LONDON – A growing number of British young Muslim girls are joining fencing classes in London, challenging the stereotypes of young Muslim women and following the dream pursuit by US Muslim Olympic fencer Ibtihaj Muhammad.
“When I fence, I take a step forward to lunge at my opponent,” 13-year-old Seher Chohan told Aljazeera.
“I also think that it is what you do in life. You step forward to get what you want.”
Chohan, as well as her classmate Sarah Saeed, belong to a more experienced group of fencers who have been practicing their skills for a few months and now help out as mentors in the additional series of workshops.
The classes are part of the ‘Muslim Girls Fence’ project launched by the community-based NGO, Maslaha.
“I like fencing because it is different from all the other sports,” Saeed said.
“It is more about your posture and how you look. It isn’t as violent as all the other sports because it’s more to do with your mind than your own physical strength. That’s one thing I liked about it when we started off the lessons.”
In collaboration with British Fencing and Sports England, the project has been successful in challenging the stereotypes of young Muslim women while at the same time changing perceptions of the activity, which is traditionally seen as a white-dominated, elite sport.
“A lot of people we have spoken to thought of fencing as an elite sport, mostly the forte of white men,” Maslaha’s project manager, Latifa Akay, said.
“In simple terms, we are aiming to challenge misperceptions and raise aspirations among young Muslim women, in the light of the complex discrimination experienced by this group on the basis of both faith and gender.”
The organization also wanted to reach out to other young girls in schools across England, so the project expanded with more Muslim girls participating in taster sessions.
“It’s refreshing when we do fencing because people don’t expect it,” Chohan said.
“If Muslim girls are doing it, it shows that we can do anything because it’s at the top of the list of things you wouldn’t think a Muslim girl could do. Raising awareness about the issue and how many people have supported it really boosts your hope that the stereotypes will change. It’s not going to be a picture-perfect world, but we can always aim to make it a better place and less oppressive and less judgmental.”Islamophobia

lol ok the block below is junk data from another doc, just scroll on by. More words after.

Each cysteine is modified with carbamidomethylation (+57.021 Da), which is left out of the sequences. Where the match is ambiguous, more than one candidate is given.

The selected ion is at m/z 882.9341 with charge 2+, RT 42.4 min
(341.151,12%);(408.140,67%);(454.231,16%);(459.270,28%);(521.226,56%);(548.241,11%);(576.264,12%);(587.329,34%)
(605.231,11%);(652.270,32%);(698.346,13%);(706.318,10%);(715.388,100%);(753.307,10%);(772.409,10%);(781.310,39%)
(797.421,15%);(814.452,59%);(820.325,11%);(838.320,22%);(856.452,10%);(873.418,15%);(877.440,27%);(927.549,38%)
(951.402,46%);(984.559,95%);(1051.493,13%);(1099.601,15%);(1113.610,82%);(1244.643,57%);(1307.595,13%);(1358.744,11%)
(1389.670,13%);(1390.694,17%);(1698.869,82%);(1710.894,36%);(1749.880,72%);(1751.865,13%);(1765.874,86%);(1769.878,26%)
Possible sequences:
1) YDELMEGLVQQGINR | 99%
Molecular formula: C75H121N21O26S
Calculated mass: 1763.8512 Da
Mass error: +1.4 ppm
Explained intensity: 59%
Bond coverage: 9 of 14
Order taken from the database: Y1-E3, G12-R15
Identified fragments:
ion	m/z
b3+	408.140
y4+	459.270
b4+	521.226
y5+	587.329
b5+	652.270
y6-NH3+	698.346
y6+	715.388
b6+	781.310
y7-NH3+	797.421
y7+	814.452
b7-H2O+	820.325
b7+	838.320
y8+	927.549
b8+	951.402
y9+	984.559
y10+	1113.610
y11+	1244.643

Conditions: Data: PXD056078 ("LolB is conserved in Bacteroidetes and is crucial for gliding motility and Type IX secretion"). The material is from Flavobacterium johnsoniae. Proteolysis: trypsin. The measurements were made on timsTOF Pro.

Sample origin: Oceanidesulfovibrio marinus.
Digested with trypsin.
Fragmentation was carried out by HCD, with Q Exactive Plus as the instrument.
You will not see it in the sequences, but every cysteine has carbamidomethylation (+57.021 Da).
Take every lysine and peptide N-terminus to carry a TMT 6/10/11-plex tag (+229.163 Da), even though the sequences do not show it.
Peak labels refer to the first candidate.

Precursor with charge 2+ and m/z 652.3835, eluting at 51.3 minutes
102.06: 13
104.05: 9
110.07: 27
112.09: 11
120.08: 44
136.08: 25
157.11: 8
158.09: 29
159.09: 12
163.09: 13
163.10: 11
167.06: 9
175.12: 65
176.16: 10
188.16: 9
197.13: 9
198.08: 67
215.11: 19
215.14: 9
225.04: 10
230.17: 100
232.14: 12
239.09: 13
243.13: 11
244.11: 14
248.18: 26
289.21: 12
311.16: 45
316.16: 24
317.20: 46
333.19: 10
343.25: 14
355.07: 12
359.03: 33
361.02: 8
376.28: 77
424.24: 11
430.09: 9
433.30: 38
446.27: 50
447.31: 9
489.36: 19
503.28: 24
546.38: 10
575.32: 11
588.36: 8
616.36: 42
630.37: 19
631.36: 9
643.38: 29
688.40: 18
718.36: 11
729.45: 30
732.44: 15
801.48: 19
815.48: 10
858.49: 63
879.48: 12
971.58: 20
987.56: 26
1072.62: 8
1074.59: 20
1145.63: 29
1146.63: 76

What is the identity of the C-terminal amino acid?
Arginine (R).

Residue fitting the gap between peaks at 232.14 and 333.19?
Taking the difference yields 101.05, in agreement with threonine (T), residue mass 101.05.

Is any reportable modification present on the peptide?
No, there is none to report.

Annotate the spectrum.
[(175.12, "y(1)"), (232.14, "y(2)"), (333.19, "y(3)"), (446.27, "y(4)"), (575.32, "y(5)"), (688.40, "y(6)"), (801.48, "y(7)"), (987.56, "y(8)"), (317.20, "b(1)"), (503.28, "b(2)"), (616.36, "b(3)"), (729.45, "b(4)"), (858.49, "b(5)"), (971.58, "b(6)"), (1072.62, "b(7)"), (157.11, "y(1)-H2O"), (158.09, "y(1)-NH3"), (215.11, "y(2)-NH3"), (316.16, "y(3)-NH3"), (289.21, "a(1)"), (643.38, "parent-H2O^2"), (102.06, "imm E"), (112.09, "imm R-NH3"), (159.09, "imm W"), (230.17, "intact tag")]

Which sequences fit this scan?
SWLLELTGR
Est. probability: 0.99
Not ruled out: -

Islamophobic abuse and attacks in the UK increased sharply by 326 percent last year, the majority of which targeted Muslim women, according to a report by monitoring organisation Tell MAMA (Measuring Anti-Muslim Attacks).
Therefore, the confidence given to girls by the fencing classes were urged to restore Muslim women feelings of confidence and self-esteem.
“Islamophobia is pervasive and relentless,” Akay explained.
“In the face of new challenges we need to come up with new and radical responses that can make people think again, educate and give a platform to voices that are being silenced and ignored. Muslim women and girls are frequently spoken about as opposed to being spoken to.
“Challenging this means supporting groups and individuals who aren’t being heard, building community resilience and, through this, educating and challenging discriminatory attitudes and practices on both a local and a policy level.”
Both Chohan and Saeed say they have experienced or witnessed Islamophobia, recalling one friend being verbally abused for wearing a headscarf.
“A nun is allowed to wear a headdress and not be called oppressed because she is devoting her life to Christianity, but as soon as a Muslim woman wears a headscarf, suddenly it’s called oppression and racists say these women are being forced to do things, but people forget it’s their own choice,” Saeed said.
“We are free to do what we want. We are not forced to cover our hair. It’s my choice. People need to learn to zoom out of what social media zooms into, see the bigger picture, open their eyes and look at what’s actually happening, not just what the right-wing media shows you.”
Maslaha organizers aim eventually to expand fencing classes throughout the UK.
“A lot of the girls spoke about how fencing made them feel more confident, how it had been uplifting to be part of a journey and be immersed in a new activity,” Akay said.
“While some of the girls got a lot from the fencing and are keen to continue in the sport, others really enjoyed the opportunity to discuss their identities as Muslim girls, think about tackling stereotypes and have the opportunity to articulate this on their own terms to national and international audiences.”
Chohan concluded while removing her helmet after the end of the class, “One last thing I wanted to say,” she smiled. “I’m going to keep fencing and I’m going to make a difference.”